I’m mentioning all of this (in a rather clumsy way) just so I can stumble backwards quite drunkenly to the word ‘hangover’ by explaining that ‘übermensch’ is often translated into English as ‘superman’ but also as ‘overman’.

That was just to give you a better idea of the components of the word ‘hangover’. I’ll let you ruminate on all of that if you’d like. The bottom line, it makes sense that a term called ‘hangover’ meaning something left over from the past could become a great word to describe the horrible feeling after drinking that leaves you full of regret about something you did in your very recent past. After the break, we’ll discuss one theory of the origin of the term ‘hangover’ that has been debunked and we’ll open up the Fact Cabinet and take a peak inside. Stay with us.

— Break —

Before the break, we decided, along with most credible sources, that ‘hangover’ as a term used to describe the horrible feeling you have the day after a night of debauchery most likely comes from the broader use of the term ‘hangover’ as a word meaning ‘something left behind’ or ‘something survived from the past’. There is one other theory I’d like to share, though.

Last week we talked about Snopes, a fact checking resource that’s been around since the early days of the internet. This week our topic brings us to another fact checking site, On their site, they mention a recent social media post that features an old photograph of a group of hunched over drunkards all of whom are leaning over suspended ropes which are keeping them from plummeting face first to the ground that, one can assume, is blanketed in vomit and other drunkard detritus. The leadstories page, which you can find in the show notes, features this old photo along with the partnering text from the social media post that reads: “The lowest form of accommodation in Victorian England was access to bend over a rope for the night at the price of a penny. Usually used by drunken sailors who has spent all their money drinking. It's said to be the origin of the term "Hungover".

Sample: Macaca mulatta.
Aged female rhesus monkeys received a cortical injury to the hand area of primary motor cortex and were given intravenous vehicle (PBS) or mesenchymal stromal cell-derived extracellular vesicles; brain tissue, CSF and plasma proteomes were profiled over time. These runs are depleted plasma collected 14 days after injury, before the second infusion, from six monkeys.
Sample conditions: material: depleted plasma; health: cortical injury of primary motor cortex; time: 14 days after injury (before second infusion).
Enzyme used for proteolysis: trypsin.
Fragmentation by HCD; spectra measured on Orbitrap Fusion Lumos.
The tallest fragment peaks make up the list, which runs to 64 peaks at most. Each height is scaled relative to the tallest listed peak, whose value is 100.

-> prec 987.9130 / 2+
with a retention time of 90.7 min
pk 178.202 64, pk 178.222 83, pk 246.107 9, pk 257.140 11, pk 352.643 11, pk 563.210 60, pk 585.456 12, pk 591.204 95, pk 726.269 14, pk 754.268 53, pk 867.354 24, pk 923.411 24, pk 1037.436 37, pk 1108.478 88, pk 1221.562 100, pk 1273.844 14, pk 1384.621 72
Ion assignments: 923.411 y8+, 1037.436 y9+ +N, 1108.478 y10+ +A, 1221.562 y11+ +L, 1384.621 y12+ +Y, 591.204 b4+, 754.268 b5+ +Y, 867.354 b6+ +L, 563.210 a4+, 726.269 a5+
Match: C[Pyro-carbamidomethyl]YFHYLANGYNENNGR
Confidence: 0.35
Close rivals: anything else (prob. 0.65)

It’s said … nothing like the passive voice to avoid giving attribution. LeadStories goes on to debunk this little tidbit of misinformation by reminding us that this photograph is not actually a photo from the Victorian era but is instead a photo taken on the set of the film The Great Train Robbery, which is set in the 1850s, but shot in the 1970s. This film, starring Sean Connery and Donald Sutherland, released in 1978, set in 1850s England, tells the tale of a master criminal who aims to rob a train that is carrying a bunch of gold. There is a very short scene in which the film has our character, who is being chased, running through the room full of dangling drunks that we see in the photograph.

The caption of the photograph reads: “They're REALLY hung over. Well, not really. In 19th century England, innkeepers supplied patrons with a "penny hang," a kind of drying out room. For a penny, innkeepers provided ropes for seamen to sleep on. In a new film, "The Great Train Robbery," a lot of patrons are on the ropes in this scene. The movie is set in the 1850s.”

… and there’s no evidence we can find that traces the term hangover or hungover to this Victorian practice. Did this practice of offering drunken seamen a rope to sleep against even truly exist back in the 19th century? Well, there is some evidence that it did, including this quote from the 1831 novel The Magic Skin by Balzac, writing about beggars in Paris: “… one of those philanthropic abodes where the beggars sleep on a twopenny rope."

Another artist, Daumier (DOME-yay), another man also living in Paris at around the same time as Balzac drew a sketch of six seated individuals sleeping against a rope. The sketch is part of a collection on the Swiss Broadcasting Corporation website. You can find a link to this sketch in the show notes as well.